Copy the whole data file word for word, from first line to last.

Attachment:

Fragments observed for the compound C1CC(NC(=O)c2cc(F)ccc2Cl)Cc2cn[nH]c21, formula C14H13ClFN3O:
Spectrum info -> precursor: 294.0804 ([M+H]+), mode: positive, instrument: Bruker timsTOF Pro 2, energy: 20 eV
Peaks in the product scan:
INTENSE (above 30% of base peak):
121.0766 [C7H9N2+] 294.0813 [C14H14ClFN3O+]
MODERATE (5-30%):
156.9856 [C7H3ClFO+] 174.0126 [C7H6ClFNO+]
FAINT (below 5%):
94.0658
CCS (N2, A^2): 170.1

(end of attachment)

Fragments observed for the compound C1CC(NC(=O)c2cc(F)ccc2Cl)Cc2cn[nH]c21, formula C14H13ClFN3O:
Spectrum info -> precursor: 294.0804 ([M+H]+), mode: positive, instrument: Bruker timsTOF Pro 2, energy: 20 eV
Peaks in the product scan:
INTENSE (above 30% of base peak):
121.0766 [C7H9N2+] 294.0813 [C14H14ClFN3O+]
MODERATE (5-30%):
156.9856 [C7H3ClFO+] 174.0126 [C7H6ClFNO+]
FAINT (below 5%):
94.0658
CCS (N2, A^2): 170.1